Extremists hijack faith, believers living on a prayer | world | Hindustan Times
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Extremists hijack faith, believers living on a prayer

world Updated: Nov 07, 2010 00:26 IST
Imtiaz Ahmad
Imtiaz Ahmad
Hindustan Times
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Every day, Lajjan Bibi comes in to the shrine of Hazrat Abdullah Shah Ghazi, which stands on a hilltop of Karachi to pray for her son, who has cancer. “I don't have money for his cure. I believe that Pir Abdullah Shah Ghazi hears the prayers of those in need.” Hundreds come to the shrine of Abdullah Shah, known as the patron saint of Karachi. Similarly, all over Pakistan, millions visit shrines of various saints in the hope of having their prayers answered. Asadullah Bhutto, a government employee who works at the Abdullah Ghazi shrine, says that the belief of the average Pakistani in Pirs and Sufis is very strong.

The dargahs of various pirs across Pakistan are also a never-ending source of free food for the hungry and a place to sleep for the homeless. Others come to the dargahs to give away food after their prayers are answered. In some ways it is Pakistan's only welfare system in place. But now things are changing as fundamentalists see these places as going against the spirit of Islam. “This is not the true Islam, it is shirk,” says Molvi Abdul Rehman. Rehman says he follows the Deobandi school of thought. “For us, praying to saints is un-Islamic. One should only pray to Allah.”

Deobandis, along with the Wahabis, have made it a point to express their disdain for shrines by attacking them.

The Tehreek-e-Taliban Pakistan has taken credit for many of the attacks mounted on shrines across Pakistan claiming hundreds. “The idea is to make people afraid of going to the dargahs,” says Babar Khattak, Karachi's police chief. Khattak says that the Wahabis also genuinely believe that people will understand their point of view and come to mosques instead of going to dargahs.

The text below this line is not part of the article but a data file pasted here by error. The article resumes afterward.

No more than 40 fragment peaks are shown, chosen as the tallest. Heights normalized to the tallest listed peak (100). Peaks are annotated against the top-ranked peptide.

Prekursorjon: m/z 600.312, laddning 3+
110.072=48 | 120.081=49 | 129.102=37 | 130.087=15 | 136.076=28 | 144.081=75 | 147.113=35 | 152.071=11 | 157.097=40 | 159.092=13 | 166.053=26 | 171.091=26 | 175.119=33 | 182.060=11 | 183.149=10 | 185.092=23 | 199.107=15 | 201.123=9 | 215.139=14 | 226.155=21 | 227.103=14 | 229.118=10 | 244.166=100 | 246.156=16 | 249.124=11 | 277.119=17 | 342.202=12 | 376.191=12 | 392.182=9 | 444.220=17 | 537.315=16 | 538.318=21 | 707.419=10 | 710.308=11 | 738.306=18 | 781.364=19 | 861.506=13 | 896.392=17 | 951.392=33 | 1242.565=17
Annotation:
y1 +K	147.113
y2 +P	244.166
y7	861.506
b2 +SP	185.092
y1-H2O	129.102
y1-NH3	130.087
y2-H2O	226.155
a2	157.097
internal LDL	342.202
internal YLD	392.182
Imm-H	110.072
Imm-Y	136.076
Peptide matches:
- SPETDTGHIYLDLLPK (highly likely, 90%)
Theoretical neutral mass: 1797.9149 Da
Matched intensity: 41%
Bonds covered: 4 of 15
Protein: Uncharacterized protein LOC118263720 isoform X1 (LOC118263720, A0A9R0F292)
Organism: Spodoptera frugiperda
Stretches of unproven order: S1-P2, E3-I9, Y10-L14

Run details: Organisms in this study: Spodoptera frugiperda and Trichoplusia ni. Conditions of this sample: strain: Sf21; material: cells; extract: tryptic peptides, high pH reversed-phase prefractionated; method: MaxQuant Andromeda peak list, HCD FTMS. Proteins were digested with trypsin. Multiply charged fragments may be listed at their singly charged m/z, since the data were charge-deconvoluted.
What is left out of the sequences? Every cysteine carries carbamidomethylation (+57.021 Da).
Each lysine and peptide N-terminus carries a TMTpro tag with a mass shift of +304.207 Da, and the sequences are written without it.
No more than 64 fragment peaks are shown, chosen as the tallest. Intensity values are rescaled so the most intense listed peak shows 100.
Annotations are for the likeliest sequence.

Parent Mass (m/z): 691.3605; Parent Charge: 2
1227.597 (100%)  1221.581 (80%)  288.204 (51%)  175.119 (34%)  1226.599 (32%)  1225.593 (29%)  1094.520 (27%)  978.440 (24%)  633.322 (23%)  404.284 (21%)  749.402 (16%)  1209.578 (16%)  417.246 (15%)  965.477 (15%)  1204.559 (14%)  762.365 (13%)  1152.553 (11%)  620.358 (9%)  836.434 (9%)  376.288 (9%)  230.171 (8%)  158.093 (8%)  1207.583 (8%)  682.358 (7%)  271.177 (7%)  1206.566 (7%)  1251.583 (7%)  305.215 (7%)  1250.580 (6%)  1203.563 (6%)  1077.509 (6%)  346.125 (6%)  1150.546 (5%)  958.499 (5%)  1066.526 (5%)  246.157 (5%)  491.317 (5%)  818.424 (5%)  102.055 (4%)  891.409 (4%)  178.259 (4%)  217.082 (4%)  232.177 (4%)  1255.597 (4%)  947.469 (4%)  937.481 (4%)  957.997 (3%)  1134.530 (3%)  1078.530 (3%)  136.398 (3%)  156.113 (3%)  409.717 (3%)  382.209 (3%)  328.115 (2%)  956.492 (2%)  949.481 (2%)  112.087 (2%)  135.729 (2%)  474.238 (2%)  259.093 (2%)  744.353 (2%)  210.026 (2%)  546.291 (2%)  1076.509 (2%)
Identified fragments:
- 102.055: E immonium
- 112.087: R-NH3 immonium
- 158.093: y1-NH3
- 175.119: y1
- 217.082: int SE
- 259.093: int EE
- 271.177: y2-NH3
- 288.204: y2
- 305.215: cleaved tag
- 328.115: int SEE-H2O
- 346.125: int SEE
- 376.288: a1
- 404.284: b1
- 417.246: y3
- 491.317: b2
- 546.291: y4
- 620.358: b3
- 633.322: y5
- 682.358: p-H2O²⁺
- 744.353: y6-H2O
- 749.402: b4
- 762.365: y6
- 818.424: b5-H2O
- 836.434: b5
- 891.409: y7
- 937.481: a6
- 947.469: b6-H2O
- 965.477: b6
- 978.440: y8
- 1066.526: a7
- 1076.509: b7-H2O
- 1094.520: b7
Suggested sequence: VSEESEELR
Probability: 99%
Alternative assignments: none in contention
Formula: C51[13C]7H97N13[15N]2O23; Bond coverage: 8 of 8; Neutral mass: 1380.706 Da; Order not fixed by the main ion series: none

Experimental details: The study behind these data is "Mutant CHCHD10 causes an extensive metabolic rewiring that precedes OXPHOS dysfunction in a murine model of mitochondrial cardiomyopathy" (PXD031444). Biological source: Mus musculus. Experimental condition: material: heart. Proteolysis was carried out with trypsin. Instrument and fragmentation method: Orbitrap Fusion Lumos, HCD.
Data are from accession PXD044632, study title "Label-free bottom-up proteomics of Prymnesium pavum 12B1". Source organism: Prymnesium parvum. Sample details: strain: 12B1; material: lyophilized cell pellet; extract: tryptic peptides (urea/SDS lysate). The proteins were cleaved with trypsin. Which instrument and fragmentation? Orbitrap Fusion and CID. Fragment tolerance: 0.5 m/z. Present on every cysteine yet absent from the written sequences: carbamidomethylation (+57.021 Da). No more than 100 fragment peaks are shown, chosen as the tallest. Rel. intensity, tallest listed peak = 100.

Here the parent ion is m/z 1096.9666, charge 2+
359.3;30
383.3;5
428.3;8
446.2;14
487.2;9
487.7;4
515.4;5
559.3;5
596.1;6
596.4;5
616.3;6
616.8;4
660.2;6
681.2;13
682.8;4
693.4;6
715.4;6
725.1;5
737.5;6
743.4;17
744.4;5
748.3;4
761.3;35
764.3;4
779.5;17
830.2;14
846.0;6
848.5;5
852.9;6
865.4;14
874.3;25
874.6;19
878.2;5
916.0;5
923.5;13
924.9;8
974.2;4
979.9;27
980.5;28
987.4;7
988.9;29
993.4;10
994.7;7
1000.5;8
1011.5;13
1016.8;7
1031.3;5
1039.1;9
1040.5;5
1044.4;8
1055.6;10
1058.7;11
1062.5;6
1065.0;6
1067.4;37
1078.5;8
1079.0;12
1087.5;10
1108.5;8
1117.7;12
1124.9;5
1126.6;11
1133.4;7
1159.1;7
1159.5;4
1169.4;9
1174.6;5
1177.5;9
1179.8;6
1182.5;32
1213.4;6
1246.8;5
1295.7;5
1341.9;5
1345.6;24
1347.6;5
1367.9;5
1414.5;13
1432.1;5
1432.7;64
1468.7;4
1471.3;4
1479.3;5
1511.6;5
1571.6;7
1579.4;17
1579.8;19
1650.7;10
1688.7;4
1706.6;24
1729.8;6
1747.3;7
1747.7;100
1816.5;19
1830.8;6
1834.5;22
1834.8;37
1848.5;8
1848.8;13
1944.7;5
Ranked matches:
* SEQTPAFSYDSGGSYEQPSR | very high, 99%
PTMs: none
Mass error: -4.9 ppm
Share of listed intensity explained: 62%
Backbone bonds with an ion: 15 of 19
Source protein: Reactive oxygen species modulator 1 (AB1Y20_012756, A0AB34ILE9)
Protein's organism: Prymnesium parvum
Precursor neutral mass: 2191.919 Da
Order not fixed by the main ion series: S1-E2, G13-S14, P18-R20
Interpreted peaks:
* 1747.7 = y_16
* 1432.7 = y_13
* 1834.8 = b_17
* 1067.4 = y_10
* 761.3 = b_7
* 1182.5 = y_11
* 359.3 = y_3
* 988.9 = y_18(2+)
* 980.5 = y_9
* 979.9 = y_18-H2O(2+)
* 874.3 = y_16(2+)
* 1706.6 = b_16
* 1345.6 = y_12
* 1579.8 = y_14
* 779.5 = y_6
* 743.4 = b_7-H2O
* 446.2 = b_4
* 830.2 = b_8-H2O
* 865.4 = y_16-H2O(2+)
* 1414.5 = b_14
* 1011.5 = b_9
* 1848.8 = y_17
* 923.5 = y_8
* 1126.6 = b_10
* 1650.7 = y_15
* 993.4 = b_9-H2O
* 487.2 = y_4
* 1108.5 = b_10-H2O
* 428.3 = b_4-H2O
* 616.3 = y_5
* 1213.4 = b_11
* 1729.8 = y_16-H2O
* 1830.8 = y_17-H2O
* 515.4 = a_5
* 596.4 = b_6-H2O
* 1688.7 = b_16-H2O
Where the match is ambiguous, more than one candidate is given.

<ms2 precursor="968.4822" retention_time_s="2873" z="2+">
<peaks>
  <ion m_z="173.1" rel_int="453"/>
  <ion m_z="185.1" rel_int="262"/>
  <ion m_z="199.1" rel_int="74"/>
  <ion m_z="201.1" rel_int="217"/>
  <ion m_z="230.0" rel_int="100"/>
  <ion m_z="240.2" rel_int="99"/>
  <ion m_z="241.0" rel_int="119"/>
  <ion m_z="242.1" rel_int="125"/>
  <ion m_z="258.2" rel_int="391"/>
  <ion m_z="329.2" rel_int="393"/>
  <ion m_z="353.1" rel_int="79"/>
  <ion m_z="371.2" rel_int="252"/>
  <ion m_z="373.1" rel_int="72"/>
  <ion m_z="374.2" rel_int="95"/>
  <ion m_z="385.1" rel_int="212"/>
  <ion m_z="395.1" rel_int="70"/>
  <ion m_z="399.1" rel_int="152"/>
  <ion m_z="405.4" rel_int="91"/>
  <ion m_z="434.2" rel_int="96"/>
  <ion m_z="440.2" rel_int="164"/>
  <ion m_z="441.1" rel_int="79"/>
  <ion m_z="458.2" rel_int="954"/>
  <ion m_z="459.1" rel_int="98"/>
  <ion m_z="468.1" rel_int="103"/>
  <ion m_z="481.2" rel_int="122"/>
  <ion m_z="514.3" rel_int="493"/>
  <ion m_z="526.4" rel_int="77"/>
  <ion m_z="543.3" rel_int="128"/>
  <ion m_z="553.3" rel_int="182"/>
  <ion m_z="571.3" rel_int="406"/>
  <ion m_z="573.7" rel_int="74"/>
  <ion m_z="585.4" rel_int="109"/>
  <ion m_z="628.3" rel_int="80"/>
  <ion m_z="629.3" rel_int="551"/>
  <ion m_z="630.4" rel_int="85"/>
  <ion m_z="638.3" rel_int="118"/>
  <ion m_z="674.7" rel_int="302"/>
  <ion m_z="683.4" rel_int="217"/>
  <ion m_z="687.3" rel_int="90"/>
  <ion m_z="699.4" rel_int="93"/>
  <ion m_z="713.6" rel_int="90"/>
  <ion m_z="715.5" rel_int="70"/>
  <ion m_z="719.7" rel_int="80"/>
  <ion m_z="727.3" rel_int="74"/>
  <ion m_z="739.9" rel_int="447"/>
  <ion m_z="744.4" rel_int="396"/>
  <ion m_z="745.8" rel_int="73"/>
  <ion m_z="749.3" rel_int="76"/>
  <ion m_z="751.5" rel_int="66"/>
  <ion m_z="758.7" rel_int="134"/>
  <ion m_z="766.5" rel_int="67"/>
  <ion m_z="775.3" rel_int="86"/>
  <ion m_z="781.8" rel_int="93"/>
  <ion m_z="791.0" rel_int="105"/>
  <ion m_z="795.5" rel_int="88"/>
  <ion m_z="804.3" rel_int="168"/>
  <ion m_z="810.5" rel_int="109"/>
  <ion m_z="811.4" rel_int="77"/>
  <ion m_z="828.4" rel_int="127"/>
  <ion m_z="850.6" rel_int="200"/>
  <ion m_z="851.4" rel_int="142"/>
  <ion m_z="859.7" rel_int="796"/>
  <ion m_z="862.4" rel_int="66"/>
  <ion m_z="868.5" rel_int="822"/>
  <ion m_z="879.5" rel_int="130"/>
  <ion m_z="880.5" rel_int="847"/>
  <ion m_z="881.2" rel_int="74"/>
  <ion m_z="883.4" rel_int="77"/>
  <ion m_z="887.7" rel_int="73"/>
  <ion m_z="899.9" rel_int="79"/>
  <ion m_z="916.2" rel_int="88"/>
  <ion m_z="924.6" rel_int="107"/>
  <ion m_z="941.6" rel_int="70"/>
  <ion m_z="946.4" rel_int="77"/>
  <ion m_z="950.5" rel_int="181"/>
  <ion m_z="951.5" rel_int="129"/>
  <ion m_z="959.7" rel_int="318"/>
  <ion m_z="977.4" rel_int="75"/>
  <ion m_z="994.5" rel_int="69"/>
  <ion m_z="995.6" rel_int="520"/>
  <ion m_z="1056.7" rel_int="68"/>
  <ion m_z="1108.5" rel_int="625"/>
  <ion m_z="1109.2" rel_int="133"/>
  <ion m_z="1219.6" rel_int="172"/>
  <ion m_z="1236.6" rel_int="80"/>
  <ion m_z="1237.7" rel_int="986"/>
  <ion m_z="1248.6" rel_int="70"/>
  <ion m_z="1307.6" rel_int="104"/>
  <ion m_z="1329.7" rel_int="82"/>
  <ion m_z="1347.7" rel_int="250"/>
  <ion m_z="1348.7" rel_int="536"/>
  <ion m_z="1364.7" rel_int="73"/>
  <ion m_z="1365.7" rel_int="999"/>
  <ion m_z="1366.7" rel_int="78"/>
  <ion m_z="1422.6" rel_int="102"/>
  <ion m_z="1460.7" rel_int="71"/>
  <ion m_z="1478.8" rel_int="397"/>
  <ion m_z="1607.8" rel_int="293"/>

Part of the problem, say Deobandis, is that the dargahs are also visited by non-Muslims. Baba Farid Ganj Shakar’s shrine, recently attacked by a suicide bomber, is also a place that Sikhs and Hindus frequent.

For most Pakistanis, the shrines are the only place they can go in these times of inflation and poverty. “I cannot cure my father. I can only pray for him,” says a woman who has brought her ailing father. Puzzled over the shrine attacks, one devotee said that it was possible because of the range of intoxicants available in the peripheries of the shrine. “We smoke ganja. We drink lots of haram substances. We do this to forget our fears and spend some time in another world,” says one boy.

There is a real fear that the government may shut the shrines if the attacks continue. “Then where will we go,” says Shahbaz Masih, a Christian who comes to the shrine of Abdullah Shah Ghazi on Sundays. Masih said that he was worried when there was a rumour that non-Muslims would not be allowed in. “Someone told me that the police were asking people's names before letting them enter. I am afraid of this.” With rumours and fear in the air, possibly the extremists have achieved what they set out to do. But in the process, they are snatching the dreams and hopes of millions who have no where else to turn to.